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Private Games in Public Places

by Gavin Griffin |  Published: Mar 25, 2020


Gavin GriffinI’ve written about private games before. There has been plenty of discussion in the poker community in the past about what a public space, like a casino, can do to encourage or discourage private games and still remain within gaming regulations. I’m in danger of looking like a hypocrite since I’ve been playing in a private-public game recently, so I wanted to write to express my feelings and what I think the differences are between the game I’ve been playing in and the ones that were causing so many bad feelings in Las Vegas over the last few years.

There are reasons why private home games are popular in the Southern California area. You get to invite who you want and you don’t have to play in public where people can see how much money you’re winning or losing on a nightly basis. This is very important to the celebrity culture of this part of the country. They want to be able to do what they want without being exposed for it or ending up in TMZ the next day.

Of course, celebrities aren’t the only people around here that play in home games. The ability to recruit the players you want and be sure that you’re always in a good game is a great reason to host a home game. Bringing your game to a casino has its advantages as well. You don’t have to buy chips, cards, and tables. You have security on site to deter people from coming to your game with nefarious intent. You are protected legally as the casino has a license. Perhaps most of all, though, you always get paid at a casino. You don’t have to worry about playing on credit or someone’s check bouncing. The money is there and it’s backed, again by the gaming license.

So, a culture of private public games started to pop up. Because people wanted the protection of a casino and the control of a private list, many high-stakes players started arranging games via text and all showing up at the same time to start a game. There is nothing wrong with this, in my opinion. Having control over who gets seats in a game that you worked to put together is a privilege that should be afforded to anyone willing to bring business like that to a casino. In fact, if you have too many people that want to play the game, you should be able to decide who gets first priority to be on the list when a seat opens up as well.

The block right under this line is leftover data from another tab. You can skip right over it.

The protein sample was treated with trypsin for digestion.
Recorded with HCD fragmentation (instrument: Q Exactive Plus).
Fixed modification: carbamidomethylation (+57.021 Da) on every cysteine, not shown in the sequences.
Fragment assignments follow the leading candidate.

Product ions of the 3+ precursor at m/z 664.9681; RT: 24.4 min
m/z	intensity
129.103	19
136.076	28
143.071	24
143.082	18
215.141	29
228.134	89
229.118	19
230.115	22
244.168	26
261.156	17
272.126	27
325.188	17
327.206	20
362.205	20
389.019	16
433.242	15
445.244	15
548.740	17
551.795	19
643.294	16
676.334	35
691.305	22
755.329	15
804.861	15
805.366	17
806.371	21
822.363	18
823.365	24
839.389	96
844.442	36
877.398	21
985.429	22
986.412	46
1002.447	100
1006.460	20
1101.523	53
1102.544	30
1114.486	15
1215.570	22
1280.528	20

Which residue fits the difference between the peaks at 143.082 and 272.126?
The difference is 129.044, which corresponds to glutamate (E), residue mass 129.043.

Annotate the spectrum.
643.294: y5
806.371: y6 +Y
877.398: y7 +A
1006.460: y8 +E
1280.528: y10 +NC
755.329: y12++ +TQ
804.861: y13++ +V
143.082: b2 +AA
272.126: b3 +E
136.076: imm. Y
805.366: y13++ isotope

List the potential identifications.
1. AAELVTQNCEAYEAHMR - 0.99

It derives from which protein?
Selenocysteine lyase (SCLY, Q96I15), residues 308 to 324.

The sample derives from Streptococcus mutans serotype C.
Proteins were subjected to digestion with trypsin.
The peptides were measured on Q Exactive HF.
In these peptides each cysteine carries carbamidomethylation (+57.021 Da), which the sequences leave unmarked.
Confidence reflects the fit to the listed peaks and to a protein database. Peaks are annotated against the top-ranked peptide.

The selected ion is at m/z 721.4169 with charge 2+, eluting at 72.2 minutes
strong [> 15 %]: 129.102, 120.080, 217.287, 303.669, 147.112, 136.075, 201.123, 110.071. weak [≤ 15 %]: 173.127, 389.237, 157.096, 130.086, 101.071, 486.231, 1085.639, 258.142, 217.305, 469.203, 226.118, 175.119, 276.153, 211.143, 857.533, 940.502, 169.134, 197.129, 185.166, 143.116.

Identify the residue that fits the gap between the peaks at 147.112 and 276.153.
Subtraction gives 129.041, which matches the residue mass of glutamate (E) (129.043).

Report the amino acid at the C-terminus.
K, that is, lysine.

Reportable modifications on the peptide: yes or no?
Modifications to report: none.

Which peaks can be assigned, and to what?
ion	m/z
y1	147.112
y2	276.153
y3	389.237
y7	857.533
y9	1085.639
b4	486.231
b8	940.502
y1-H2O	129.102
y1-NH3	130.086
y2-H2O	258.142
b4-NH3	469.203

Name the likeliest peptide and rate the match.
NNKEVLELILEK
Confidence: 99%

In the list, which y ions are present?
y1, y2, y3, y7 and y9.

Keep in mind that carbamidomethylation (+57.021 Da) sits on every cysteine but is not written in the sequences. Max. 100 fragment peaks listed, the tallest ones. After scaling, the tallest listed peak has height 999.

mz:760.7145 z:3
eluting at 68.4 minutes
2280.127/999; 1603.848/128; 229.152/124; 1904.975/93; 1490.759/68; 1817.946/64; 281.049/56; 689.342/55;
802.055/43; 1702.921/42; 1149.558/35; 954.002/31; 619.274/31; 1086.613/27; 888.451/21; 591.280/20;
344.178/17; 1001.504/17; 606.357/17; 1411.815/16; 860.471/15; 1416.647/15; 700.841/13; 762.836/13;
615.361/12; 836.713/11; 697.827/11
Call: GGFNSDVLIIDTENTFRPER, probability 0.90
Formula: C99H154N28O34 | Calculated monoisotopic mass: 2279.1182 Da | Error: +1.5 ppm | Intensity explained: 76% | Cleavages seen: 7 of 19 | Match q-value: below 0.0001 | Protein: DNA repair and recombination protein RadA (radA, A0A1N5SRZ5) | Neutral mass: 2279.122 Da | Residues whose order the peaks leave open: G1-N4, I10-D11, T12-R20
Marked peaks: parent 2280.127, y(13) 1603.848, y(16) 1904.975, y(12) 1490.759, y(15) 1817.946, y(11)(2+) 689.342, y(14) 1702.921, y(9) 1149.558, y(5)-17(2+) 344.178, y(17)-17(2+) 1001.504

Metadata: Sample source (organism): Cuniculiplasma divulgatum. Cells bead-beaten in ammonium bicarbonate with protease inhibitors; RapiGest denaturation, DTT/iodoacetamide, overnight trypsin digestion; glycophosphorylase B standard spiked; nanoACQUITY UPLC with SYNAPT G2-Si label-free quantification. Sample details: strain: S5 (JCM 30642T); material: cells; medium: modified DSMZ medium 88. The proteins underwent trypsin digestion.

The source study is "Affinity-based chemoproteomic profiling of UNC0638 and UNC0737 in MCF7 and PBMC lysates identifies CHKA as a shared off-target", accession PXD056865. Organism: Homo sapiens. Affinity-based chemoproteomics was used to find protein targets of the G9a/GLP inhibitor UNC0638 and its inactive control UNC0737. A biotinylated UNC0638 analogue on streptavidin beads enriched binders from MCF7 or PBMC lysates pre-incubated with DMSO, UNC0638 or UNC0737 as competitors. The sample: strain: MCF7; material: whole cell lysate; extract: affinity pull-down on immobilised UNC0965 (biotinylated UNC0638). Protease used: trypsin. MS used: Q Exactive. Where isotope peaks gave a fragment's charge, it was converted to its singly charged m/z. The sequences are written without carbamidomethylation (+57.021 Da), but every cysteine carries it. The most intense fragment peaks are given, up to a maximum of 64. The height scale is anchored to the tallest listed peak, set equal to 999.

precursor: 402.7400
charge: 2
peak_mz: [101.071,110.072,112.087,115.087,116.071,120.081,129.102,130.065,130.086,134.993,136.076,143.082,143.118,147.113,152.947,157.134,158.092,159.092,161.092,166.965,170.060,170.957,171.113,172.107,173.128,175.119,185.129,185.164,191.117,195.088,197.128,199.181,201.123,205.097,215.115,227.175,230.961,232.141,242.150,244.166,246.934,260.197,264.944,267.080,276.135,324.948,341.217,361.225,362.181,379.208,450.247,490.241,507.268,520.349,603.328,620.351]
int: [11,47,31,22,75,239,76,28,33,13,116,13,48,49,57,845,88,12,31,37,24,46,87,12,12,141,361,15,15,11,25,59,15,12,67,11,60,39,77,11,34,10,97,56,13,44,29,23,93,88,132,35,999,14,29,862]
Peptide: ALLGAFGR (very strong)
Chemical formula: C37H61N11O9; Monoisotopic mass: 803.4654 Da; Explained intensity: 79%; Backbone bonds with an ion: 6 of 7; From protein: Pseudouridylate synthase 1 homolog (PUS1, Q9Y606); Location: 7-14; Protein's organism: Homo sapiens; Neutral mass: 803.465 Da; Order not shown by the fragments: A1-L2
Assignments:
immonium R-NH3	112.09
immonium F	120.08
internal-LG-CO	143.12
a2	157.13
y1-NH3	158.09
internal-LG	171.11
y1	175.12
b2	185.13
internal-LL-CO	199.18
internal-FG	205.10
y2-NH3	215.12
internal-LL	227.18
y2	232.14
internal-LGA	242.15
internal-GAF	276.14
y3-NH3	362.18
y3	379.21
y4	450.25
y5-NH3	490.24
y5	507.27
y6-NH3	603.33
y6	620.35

It’s good for you as the organizer as you get to choose the players you want to play with and it’s good for the rest of the people in the game because you now have bargaining power with the casinos. You can shop your game around to see which one wants to give you the best rake. This is where the private game aspect should end.

Unfortunately, what had been happening in the past and what people were getting upset about is that once a seat opened and there wasn’t a name on the board that had been put together by the host of the game, they would say that the empty seat was locked up for a sometimes real and sometimes fictional “player who was on the way.”

“The board just got messed up you see. Our mistake.”

When you start denying customers a seat in a game because they weren’t on the private list that has run out, now you’re not running a semi-private game, you’re running a completely private one.

The game in which I’ve been playing is one I’d call a semi-private game. In fact, I almost never make it into the starting lineup for the game. I understand why, and I haven’t complained about it. All I’ve asked for is to be a part of the private list, and the hosts of the game have been obliging on that point. I’m grateful for the work they put in to get this game going, as it’s been a good one for me overall.

I try to live my life and participate in my career as a poker player in a way in which I can be proud of the things that I do. Being a professional poker player has come a long way in how it’s viewed in the 16 years I’ve been doing it. I have definitely made mistakes in those years. I’ve learned from each of them and I understand that making mistakes both while playing poker and while operating in the world of poker players has an impact on my reputation and how I’m seen. I wish I could have a redo on a few of the things I’ve done as a poker player. This is a position I feel strongly about and I don’t feel like I’m contradicting myself by having spoken out against private games in public casinos in the past and now playing in a semi-private game at my local casino and I’m looking forward to my next invite. ♠

Gavin GriffinGavin Griffin was the first poker player to capture a World Series of Poker, European Poker Tour and World Poker Tour title and has amassed nearly $5 million in lifetime tournament winnings. Griffin is sponsored by You can follow him on Twitter @NHGG